Herbarium Glossary

Achene:

The seed. Drawing by Nicole Abel

Androgynous:

Staminate flowers on top of spikes containing both staminate pistillate flowers. Drawing by Nicole Abel

Aphyllopodic:

A term used for describing sedges with culms that have lower leaves that are bladeless. Drawing by Nicole Abel  

Ascending:

Growing or curving upward at a 40 to 60 degree angle.

Auricle:

Ear-shaped appendages that are located at the top of the leaf sheath. They often occur in pairs. Drawing by Nicole Abel  

Awn:

Stiff bristle on the top of a bract or scale. Drawing by Nicole Abel

Barbellate:

Having fine barbs, usually down the side of a structure. Drawing by Nicole Abel

Beak:

Hard firm projetion on the perigynia. Drawing by Nicole Abel  

Bidentate:

Having two teeth. Drawing by Nicole Abel  

Bract:

Modified leaf located near a flower or the inflorescence. (See figure for Bractlet)

Bractlet or Bracteole:

A secondary bract located on the pedicel of a flower. Drawing by Nicole Abel

Bristle:

A stiff hairlike structure. Drawing by Nicole Abel  

Caudate:

Having a slender tail-like appendage Drawing by Nicole Abel

Culms:

A term used for the stem of grasses, sedges and rushes.

Elliptic:

Shape that is widest in the center and two equal ends. Drawing by Nicole Abel

Ellipsoid:

Solid body with an elliptic outline (see figure of elliptic for shape).

Gynaecandrous:

Pistillate flowers on top of spikes containing bot h staminate and pistillate flowers. Drawing by Nicole Abel

Glaberous:

Smooth with no hairs present.

Inflorescence:

The flowering part of the plant (flower cluster).

Laceolate:

Shaped like a lance. Several times longer than wide and a broad base that tapers to the top. Drawing by Nicole Abel

Ligule:

A membranous projection that extends up from inside of a grass sheath where it meets the blade. Drawing by Nicole Abel

Obconic:

Shaped like an inverse cone that attaches at the pointed end. Drawing by Nicole Abel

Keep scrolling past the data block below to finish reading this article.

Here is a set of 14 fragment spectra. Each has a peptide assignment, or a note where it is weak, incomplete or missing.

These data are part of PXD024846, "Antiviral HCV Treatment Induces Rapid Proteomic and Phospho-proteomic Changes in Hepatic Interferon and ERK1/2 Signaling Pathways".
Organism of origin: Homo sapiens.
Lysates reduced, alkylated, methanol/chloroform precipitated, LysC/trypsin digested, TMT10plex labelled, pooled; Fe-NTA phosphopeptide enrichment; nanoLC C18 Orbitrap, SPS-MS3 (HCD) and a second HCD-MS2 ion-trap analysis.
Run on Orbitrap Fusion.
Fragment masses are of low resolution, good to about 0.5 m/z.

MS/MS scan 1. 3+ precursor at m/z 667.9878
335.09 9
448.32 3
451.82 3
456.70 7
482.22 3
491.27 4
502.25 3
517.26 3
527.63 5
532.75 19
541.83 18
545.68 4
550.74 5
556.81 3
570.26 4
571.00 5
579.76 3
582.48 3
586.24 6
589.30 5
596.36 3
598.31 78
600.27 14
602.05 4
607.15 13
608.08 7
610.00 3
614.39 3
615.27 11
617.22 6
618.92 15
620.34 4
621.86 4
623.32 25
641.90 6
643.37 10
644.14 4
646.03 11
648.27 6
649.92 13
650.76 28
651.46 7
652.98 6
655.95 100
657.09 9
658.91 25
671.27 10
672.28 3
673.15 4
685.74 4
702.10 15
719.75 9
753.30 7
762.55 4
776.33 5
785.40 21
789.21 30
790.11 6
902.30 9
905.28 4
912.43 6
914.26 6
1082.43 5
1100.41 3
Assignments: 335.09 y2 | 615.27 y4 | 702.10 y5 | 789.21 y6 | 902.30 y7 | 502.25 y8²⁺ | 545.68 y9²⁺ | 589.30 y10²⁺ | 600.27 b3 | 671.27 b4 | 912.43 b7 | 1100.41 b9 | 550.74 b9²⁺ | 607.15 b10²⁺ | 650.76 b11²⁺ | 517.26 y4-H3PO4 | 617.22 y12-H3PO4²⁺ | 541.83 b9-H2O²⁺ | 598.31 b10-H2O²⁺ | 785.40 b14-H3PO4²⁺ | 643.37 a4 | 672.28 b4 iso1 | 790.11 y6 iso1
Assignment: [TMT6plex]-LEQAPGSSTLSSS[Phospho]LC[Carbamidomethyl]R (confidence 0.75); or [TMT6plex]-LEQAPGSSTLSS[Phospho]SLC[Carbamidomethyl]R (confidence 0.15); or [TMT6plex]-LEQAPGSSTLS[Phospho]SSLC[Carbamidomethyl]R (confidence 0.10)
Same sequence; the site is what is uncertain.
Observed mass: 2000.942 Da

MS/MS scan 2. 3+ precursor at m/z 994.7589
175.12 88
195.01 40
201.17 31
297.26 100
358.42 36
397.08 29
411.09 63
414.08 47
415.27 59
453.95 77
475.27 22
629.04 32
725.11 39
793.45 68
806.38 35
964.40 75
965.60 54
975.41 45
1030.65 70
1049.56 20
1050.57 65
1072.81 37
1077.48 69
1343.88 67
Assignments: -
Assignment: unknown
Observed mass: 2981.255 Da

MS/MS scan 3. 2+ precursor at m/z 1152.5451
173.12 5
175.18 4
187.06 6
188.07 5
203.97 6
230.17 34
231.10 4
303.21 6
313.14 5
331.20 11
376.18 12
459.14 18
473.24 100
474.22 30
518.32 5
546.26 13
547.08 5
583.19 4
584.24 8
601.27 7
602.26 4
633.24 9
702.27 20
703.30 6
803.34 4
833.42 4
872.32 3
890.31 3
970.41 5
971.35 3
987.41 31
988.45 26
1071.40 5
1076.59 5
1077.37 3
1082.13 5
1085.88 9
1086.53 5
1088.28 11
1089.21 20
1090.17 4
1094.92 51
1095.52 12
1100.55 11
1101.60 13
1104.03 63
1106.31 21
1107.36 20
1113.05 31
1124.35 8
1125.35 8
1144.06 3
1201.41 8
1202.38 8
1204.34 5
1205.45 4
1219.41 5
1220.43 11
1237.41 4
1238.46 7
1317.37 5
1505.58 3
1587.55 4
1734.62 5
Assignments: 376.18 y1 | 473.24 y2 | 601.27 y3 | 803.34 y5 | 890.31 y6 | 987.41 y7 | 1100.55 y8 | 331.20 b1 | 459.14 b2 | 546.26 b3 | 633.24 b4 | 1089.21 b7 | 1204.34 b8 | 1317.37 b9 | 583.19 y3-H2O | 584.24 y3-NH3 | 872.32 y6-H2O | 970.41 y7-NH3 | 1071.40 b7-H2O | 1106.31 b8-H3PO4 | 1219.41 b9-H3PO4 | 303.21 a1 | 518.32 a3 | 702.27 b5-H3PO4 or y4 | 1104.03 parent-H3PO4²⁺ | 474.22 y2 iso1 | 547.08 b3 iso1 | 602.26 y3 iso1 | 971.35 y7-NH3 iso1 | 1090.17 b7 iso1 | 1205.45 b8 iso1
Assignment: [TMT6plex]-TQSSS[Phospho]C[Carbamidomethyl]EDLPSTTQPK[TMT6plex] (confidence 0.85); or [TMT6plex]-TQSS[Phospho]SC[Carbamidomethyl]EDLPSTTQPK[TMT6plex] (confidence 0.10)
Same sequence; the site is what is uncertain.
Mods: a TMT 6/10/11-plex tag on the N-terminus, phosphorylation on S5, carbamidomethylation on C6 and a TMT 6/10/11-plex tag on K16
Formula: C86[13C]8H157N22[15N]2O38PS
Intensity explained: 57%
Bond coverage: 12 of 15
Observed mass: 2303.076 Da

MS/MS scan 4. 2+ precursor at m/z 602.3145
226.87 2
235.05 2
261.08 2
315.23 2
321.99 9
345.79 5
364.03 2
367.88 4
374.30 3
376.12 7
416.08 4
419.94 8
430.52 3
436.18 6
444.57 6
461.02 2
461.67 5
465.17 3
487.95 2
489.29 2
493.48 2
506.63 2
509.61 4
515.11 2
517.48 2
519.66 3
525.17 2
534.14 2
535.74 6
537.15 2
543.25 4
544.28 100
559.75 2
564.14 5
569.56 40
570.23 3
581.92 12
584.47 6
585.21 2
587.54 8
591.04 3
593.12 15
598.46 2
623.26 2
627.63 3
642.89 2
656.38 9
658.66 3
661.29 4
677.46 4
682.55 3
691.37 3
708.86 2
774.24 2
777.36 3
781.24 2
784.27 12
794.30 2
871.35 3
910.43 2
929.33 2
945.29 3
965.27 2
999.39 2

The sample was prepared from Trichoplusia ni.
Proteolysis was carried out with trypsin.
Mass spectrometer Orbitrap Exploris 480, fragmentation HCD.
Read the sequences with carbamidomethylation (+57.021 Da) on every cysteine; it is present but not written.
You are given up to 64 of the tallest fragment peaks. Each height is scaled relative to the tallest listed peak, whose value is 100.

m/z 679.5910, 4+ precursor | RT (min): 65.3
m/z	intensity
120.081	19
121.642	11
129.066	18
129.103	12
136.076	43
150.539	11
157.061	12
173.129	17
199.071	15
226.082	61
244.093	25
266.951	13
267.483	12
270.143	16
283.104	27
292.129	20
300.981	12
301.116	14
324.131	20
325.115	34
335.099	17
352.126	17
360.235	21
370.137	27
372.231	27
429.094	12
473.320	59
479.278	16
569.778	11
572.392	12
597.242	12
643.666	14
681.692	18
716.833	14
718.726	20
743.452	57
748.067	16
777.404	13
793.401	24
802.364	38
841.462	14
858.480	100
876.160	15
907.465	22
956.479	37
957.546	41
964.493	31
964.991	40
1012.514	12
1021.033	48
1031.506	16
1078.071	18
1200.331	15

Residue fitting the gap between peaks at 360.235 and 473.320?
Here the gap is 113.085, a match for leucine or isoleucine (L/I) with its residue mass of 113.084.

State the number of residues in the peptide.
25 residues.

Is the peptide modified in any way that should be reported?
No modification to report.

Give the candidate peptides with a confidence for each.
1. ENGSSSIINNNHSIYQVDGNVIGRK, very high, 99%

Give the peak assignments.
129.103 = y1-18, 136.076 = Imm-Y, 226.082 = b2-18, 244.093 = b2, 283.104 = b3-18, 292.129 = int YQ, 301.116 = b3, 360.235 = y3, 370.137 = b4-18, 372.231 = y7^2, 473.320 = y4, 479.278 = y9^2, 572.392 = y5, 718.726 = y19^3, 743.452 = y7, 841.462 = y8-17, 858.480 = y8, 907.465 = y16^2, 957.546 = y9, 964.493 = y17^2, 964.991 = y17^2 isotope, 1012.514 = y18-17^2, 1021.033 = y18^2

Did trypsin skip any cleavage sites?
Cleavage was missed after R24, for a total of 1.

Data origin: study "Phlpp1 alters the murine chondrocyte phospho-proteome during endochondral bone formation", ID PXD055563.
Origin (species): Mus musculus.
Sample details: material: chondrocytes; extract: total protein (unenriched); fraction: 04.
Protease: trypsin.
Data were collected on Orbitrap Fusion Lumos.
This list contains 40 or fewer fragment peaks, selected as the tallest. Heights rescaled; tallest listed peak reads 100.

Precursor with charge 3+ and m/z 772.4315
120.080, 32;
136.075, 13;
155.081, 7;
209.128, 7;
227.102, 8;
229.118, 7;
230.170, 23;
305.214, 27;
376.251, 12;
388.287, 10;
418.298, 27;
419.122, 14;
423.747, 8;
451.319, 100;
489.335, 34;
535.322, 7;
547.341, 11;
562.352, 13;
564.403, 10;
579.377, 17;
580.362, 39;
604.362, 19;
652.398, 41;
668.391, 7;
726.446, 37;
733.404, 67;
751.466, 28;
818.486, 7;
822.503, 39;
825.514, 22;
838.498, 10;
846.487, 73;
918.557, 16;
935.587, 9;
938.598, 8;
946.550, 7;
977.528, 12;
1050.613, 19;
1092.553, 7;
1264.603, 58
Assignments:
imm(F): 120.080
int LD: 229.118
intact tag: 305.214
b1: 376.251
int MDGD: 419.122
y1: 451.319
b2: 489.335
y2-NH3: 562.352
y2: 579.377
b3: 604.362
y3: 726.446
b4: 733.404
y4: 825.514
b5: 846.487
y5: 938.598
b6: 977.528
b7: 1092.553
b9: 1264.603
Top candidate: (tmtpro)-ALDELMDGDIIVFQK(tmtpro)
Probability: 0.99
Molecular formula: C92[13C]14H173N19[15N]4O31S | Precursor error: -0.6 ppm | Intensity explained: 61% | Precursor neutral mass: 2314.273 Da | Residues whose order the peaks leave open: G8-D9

Obovoid:

Shaped like an inverse egg. The point of attachment is the narrow end. Drawing by Nicole Abel

Penduncle:

The stalk to an inflorescence or solitary flower. Drawing by Nicole Abel

Perigynia:

The bract in the pistillate flower that completely surrounds the pistil. In most species it is inflated. Drawing by Nicole Abel

Persistent:

Used as the opposite of deciduous. Refers to the structure that remain attached after similar structures fall off.

Pistillate:

Bearing pistils only.

Rosette:

A dense basal cluster of leaves that are arranged in a circular cluster. Drawing by Nicole Abel  

Rhizome:

A long elongated stem that grows beneath and parallel to the surface of the ground. Drawing by Nicole Abel

Scabrous:

Rough or harsh to the touch. Usually due to short, stiff hairs or short, sharp projections. To test run finger lightly over the surface.

Septate-nodulose:

Longitudinal veins or nearves that have lateral veins that connect to divide the leaf to form a net like appearance. Drawing by Nicole Abel  

Sessile:

Without a stalk. Creates the appearance that the spike or inflorescence grows directly from the culm. Drawing by Nicole Abel  

Staminate:

Bearing stamens only.

Tawny:

Dull yellow color with a hint of brown.

Tepal:

One of the parts of the outer whorl of the floral envelope. Drawing by Nicole Abel

Trigonous:

Three-angled (triangular in shape). Drawing by Nicole Abel

Triquetrous:

Having 3 sharp angles and concave or channeled sides. Drawing by Nicole Abel

Tuber-bearing:

Having small round structures that are often pimple like Literature Cited
Nikki Wiefling
nikki.wiefling at amec.com
Last modified 20 July 2008